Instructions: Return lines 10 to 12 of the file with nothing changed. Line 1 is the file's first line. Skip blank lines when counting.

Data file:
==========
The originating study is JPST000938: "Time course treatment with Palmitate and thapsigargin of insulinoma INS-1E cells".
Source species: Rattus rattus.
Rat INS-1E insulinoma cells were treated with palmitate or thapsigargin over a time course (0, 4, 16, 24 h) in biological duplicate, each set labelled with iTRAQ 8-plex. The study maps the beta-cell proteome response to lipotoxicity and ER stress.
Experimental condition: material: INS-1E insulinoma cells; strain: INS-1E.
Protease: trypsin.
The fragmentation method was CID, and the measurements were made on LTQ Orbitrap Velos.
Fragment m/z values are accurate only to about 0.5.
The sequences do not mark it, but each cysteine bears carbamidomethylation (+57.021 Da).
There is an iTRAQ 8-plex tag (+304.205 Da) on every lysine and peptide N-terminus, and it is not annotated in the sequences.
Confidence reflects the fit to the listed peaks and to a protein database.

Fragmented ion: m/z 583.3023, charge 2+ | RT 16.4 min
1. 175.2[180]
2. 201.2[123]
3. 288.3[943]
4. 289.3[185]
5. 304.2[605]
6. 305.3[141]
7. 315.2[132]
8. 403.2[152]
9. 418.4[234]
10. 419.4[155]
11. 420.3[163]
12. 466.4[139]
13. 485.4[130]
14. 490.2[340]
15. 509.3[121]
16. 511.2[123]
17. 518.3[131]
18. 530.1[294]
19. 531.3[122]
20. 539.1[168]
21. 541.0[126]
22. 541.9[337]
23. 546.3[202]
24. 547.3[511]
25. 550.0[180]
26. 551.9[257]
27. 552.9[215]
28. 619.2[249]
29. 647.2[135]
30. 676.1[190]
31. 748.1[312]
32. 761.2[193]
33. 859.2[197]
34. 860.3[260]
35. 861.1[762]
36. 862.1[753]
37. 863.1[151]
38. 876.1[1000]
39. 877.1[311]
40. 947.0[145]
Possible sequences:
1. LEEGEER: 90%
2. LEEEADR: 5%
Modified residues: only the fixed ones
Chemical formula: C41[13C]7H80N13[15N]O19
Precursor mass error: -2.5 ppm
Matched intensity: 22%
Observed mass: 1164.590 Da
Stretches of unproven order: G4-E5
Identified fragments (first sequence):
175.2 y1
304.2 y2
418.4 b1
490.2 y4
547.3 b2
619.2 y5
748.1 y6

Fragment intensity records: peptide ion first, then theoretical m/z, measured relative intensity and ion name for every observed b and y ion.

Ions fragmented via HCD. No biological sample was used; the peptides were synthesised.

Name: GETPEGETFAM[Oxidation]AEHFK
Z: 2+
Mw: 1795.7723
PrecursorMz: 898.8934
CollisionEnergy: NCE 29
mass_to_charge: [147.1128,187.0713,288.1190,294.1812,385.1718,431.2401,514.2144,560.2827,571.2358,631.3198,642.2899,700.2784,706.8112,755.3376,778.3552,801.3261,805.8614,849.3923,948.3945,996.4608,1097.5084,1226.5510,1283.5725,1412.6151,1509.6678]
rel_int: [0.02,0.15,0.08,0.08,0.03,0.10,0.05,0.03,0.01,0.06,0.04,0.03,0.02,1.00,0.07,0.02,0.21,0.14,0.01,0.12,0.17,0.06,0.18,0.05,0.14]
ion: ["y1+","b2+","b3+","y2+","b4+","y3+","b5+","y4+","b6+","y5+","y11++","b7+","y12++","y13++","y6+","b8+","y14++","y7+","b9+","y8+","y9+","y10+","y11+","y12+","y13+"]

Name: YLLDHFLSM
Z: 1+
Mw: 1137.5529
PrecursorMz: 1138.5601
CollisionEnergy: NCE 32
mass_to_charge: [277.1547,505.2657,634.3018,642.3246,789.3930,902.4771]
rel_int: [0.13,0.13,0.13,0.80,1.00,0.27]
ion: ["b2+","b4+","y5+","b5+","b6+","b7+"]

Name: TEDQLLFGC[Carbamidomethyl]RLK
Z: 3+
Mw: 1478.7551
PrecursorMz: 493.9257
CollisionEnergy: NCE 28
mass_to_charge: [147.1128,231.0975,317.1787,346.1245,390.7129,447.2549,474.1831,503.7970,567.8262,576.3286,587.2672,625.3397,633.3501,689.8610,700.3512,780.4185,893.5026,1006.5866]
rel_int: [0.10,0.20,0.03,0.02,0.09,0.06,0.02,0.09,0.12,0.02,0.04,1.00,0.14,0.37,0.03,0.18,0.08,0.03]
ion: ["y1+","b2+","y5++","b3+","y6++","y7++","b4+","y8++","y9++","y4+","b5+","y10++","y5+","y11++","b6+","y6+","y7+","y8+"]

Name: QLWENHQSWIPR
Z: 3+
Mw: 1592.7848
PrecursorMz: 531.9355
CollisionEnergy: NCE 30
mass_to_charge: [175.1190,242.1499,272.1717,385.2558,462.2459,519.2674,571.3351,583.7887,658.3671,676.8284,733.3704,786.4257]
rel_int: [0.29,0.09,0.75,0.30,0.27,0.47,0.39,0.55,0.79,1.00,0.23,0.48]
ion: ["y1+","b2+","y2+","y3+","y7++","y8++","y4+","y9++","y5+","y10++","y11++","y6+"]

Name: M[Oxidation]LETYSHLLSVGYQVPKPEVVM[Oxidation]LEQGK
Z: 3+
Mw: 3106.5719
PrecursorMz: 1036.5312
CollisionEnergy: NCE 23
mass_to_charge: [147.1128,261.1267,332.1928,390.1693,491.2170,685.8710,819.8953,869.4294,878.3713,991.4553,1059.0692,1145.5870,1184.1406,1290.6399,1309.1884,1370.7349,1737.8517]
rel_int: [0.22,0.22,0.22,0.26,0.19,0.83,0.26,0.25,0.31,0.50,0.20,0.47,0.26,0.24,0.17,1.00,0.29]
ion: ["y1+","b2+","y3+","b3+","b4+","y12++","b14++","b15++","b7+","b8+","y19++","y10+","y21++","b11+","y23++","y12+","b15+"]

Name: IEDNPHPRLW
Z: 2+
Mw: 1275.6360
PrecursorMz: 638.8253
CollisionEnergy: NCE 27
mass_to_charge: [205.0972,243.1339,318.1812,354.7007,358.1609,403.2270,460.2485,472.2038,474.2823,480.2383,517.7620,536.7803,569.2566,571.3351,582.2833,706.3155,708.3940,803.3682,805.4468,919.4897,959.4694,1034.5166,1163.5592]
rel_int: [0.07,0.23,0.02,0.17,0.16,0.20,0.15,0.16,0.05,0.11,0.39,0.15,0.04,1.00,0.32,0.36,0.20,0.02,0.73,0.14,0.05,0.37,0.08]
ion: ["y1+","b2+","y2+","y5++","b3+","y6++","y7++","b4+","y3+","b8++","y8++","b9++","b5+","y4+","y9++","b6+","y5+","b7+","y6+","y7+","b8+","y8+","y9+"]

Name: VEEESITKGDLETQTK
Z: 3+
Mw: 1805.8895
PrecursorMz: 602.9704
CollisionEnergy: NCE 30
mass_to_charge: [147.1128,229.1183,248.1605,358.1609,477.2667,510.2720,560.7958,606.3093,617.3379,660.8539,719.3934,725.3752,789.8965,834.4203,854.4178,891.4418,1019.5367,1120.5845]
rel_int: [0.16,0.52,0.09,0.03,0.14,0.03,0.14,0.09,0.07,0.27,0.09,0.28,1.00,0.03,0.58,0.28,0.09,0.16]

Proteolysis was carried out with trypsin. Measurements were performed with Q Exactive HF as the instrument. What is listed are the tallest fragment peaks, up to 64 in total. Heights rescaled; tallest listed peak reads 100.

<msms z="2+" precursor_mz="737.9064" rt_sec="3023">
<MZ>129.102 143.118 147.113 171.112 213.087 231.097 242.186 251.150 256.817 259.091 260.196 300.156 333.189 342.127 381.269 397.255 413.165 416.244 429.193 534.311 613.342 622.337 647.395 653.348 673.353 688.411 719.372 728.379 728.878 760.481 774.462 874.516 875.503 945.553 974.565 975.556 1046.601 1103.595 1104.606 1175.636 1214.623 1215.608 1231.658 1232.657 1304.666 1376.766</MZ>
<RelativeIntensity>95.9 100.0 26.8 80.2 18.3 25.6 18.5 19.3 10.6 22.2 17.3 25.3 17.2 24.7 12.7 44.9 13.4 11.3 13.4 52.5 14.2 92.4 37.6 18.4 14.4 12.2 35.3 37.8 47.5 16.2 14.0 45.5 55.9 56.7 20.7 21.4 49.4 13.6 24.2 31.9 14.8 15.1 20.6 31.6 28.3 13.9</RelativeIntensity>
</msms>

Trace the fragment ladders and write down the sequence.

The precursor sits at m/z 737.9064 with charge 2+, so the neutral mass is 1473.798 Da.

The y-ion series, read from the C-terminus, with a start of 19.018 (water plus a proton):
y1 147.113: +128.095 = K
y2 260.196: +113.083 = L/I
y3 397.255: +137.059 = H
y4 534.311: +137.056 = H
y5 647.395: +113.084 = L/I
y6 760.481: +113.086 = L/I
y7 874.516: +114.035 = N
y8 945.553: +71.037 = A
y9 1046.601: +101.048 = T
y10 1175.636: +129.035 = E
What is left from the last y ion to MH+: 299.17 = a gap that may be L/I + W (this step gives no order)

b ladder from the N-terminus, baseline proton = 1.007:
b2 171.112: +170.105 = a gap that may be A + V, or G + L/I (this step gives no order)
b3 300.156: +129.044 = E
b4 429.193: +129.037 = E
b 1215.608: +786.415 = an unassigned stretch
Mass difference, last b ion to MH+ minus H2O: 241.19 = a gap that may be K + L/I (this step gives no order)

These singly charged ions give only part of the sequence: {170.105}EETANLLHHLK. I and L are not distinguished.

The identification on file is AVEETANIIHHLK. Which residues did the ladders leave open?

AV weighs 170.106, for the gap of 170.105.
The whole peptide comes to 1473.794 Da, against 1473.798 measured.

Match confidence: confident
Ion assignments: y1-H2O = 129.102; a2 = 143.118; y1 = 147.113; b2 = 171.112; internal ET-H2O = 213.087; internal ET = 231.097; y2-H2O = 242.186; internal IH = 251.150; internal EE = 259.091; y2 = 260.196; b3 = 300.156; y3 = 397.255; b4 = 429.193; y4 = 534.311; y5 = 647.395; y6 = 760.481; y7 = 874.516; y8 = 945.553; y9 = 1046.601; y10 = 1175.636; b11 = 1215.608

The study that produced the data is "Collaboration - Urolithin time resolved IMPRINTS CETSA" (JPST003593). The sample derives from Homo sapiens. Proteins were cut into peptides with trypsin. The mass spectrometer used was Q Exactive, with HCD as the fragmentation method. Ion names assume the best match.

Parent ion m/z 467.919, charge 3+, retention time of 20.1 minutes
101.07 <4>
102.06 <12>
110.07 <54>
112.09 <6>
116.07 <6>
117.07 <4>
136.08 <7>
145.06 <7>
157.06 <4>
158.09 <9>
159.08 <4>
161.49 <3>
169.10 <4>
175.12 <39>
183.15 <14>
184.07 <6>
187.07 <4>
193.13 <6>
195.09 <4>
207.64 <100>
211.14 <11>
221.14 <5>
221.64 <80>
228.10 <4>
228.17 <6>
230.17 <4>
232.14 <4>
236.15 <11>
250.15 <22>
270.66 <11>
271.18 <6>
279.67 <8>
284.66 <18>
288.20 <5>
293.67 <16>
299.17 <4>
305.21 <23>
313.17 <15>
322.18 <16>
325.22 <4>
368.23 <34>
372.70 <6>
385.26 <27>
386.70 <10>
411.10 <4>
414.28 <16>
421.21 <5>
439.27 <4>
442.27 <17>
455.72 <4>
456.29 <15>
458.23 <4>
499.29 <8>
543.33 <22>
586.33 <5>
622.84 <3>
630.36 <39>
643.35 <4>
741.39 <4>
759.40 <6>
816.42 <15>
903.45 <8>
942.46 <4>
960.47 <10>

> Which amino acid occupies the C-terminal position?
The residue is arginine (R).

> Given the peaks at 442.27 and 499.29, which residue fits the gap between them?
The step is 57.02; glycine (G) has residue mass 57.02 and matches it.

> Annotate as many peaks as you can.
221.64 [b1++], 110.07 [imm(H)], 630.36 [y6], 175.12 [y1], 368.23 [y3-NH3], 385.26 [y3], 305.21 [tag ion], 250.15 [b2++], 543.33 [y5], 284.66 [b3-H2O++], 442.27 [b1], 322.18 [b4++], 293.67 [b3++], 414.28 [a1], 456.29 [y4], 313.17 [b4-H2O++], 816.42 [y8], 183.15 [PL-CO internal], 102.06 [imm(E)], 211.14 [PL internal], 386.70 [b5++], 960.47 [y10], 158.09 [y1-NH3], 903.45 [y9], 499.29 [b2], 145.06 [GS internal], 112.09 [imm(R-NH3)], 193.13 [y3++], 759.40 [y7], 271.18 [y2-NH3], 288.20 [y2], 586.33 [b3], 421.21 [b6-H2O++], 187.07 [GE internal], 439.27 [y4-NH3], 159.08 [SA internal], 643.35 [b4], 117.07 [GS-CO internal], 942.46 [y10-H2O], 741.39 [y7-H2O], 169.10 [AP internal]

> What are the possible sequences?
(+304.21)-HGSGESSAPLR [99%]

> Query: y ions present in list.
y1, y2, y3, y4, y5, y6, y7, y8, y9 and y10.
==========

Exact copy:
Confidence reflects the fit to the listed peaks and to a protein database.

Fragmented ion: m/z 583.3023, charge 2+ | RT 16.4 min
1. 175.2[180]